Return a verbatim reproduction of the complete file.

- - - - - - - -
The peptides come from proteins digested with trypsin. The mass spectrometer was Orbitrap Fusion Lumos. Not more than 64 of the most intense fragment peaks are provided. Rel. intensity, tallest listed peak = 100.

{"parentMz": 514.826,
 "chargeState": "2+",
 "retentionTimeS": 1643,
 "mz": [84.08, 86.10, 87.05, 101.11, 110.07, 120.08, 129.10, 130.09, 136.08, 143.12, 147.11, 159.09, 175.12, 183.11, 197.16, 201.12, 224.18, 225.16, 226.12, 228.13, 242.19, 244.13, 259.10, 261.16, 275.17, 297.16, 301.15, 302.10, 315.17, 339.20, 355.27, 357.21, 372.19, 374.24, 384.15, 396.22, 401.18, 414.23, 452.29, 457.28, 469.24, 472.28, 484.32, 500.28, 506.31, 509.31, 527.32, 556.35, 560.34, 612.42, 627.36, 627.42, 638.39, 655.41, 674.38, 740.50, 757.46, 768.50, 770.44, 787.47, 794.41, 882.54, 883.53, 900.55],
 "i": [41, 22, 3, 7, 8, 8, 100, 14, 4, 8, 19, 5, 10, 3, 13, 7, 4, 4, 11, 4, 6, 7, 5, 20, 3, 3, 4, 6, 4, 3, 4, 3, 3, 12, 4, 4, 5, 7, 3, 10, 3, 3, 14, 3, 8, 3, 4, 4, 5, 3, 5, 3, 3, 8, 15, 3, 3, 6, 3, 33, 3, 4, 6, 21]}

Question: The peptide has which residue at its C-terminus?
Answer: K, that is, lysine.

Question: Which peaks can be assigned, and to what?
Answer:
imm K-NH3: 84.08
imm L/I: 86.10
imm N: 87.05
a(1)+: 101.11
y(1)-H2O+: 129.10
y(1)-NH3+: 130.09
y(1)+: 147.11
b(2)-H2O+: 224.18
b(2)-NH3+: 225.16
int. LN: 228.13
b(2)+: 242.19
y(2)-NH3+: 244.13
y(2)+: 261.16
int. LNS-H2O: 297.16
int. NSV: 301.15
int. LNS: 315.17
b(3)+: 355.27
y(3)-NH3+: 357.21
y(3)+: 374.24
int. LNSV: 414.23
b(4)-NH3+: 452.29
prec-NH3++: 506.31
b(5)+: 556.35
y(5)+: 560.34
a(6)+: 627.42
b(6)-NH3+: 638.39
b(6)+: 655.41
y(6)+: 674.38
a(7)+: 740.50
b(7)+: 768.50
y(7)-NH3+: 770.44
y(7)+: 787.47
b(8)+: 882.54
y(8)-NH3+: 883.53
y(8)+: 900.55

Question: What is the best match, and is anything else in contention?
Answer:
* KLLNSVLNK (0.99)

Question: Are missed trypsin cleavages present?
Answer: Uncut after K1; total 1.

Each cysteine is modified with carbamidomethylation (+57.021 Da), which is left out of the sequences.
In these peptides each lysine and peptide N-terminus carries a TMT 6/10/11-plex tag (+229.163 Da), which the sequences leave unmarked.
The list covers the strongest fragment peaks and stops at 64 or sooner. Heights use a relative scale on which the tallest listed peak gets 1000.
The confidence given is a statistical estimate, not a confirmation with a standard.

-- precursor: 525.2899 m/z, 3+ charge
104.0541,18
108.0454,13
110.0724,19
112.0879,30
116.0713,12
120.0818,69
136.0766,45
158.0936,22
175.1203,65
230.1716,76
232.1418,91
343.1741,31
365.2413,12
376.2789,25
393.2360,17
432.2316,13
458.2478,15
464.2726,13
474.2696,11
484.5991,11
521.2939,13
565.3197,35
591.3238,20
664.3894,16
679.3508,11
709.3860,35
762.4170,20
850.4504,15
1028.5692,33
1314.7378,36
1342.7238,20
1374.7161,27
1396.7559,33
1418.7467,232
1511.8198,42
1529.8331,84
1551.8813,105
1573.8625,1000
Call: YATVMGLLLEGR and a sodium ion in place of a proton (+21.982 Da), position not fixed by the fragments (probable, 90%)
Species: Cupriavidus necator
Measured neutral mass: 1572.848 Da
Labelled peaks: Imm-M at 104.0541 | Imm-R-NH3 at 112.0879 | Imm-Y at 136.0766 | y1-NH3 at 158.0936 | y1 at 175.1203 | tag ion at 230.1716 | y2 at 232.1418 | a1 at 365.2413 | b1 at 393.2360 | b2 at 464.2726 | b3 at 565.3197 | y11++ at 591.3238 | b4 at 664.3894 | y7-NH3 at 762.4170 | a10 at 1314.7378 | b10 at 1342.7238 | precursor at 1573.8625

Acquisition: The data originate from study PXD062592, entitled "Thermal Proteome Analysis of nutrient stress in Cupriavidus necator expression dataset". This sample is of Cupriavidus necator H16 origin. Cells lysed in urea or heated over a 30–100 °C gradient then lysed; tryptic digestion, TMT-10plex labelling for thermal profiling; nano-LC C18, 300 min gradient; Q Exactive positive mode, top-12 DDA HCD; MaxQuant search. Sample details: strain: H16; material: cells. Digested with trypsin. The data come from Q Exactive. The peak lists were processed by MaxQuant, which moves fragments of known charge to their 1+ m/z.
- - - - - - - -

The peptides come from proteins digested with trypsin. The mass spectrometer was Orbitrap Fusion Lumos. Not more than 64 of the most intense fragment peaks are provided. Rel. intensity, tallest listed peak = 100.

{"parentMz": 514.826,
 "chargeState": "2+",
 "retentionTimeS": 1643,
 "mz": [84.08, 86.10, 87.05, 101.11, 110.07, 120.08, 129.10, 130.09, 136.08, 143.12, 147.11, 159.09, 175.12, 183.11, 197.16, 201.12, 224.18, 225.16, 226.12, 228.13, 242.19, 244.13, 259.10, 261.16, 275.17, 297.16, 301.15, 302.10, 315.17, 339.20, 355.27, 357.21, 372.19, 374.24, 384.15, 396.22, 401.18, 414.23, 452.29, 457.28, 469.24, 472.28, 484.32, 500.28, 506.31, 509.31, 527.32, 556.35, 560.34, 612.42, 627.36, 627.42, 638.39, 655.41, 674.38, 740.50, 757.46, 768.50, 770.44, 787.47, 794.41, 882.54, 883.53, 900.55],
 "i": [41, 22, 3, 7, 8, 8, 100, 14, 4, 8, 19, 5, 10, 3, 13, 7, 4, 4, 11, 4, 6, 7, 5, 20, 3, 3, 4, 6, 4, 3, 4, 3, 3, 12, 4, 4, 5, 7, 3, 10, 3, 3, 14, 3, 8, 3, 4, 4, 5, 3, 5, 3, 3, 8, 15, 3, 3, 6, 3, 33, 3, 4, 6, 21]}

Question: The peptide has which residue at its C-terminus?
Answer: K, that is, lysine.

Question: Which peaks can be assigned, and to what?
Answer:
imm K-NH3: 84.08
imm L/I: 86.10
imm N: 87.05
a(1)+: 101.11
y(1)-H2O+: 129.10
y(1)-NH3+: 130.09
y(1)+: 147.11
b(2)-H2O+: 224.18
b(2)-NH3+: 225.16
int. LN: 228.13
b(2)+: 242.19
y(2)-NH3+: 244.13
y(2)+: 261.16
int. LNS-H2O: 297.16
int. NSV: 301.15
int. LNS: 315.17
b(3)+: 355.27
y(3)-NH3+: 357.21
y(3)+: 374.24
int. LNSV: 414.23
b(4)-NH3+: 452.29
prec-NH3++: 506.31
b(5)+: 556.35
y(5)+: 560.34
a(6)+: 627.42
b(6)-NH3+: 638.39
b(6)+: 655.41
y(6)+: 674.38
a(7)+: 740.50
b(7)+: 768.50
y(7)-NH3+: 770.44
y(7)+: 787.47
b(8)+: 882.54
y(8)-NH3+: 883.53
y(8)+: 900.55

Question: What is the best match, and is anything else in contention?
Answer:
* KLLNSVLNK (0.99)

Question: Are missed trypsin cleavages present?
Answer: Uncut after K1; total 1.

Each cysteine is modified with carbamidomethylation (+57.021 Da), which is left out of the sequences.
In these peptides each lysine and peptide N-terminus carries a TMT 6/10/11-plex tag (+229.163 Da), which the sequences leave unmarked.
The list covers the strongest fragment peaks and stops at 64 or sooner. Heights use a relative scale on which the tallest listed peak gets 1000.
The confidence given is a statistical estimate, not a confirmation with a standard.

-- precursor: 525.2899 m/z, 3+ charge
104.0541,18
108.0454,13
110.0724,19
112.0879,30
116.0713,12
120.0818,69
136.0766,45
158.0936,22
175.1203,65
230.1716,76
232.1418,91
343.1741,31
365.2413,12
376.2789,25
393.2360,17
432.2316,13
458.2478,15
464.2726,13
474.2696,11
484.5991,11
521.2939,13
565.3197,35
591.3238,20
664.3894,16
679.3508,11
709.3860,35
762.4170,20
850.4504,15
1028.5692,33
1314.7378,36
1342.7238,20
1374.7161,27
1396.7559,33
1418.7467,232
1511.8198,42
1529.8331,84
1551.8813,105
1573.8625,1000
Call: YATVMGLLLEGR and a sodium ion in place of a proton (+21.982 Da), position not fixed by the fragments (probable, 90%)
Species: Cupriavidus necator
Measured neutral mass: 1572.848 Da
Labelled peaks: Imm-M at 104.0541 | Imm-R-NH3 at 112.0879 | Imm-Y at 136.0766 | y1-NH3 at 158.0936 | y1 at 175.1203 | tag ion at 230.1716 | y2 at 232.1418 | a1 at 365.2413 | b1 at 393.2360 | b2 at 464.2726 | b3 at 565.3197 | y11++ at 591.3238 | b4 at 664.3894 | y7-NH3 at 762.4170 | a10 at 1314.7378 | b10 at 1342.7238 | precursor at 1573.8625

Acquisition: The data originate from study PXD062592, entitled "Thermal Proteome Analysis of nutrient stress in Cupriavidus necator expression dataset". This sample is of Cupriavidus necator H16 origin. Cells lysed in urea or heated over a 30–100 °C gradient then lysed; tryptic digestion, TMT-10plex labelling for thermal profiling; nano-LC C18, 300 min gradient; Q Exactive positive mode, top-12 DDA HCD; MaxQuant search. Sample details: strain: H16; material: cells. Digested with trypsin. The data come from Q Exactive. The peak lists were processed by MaxQuant, which moves fragments of known charge to their 1+ m/z.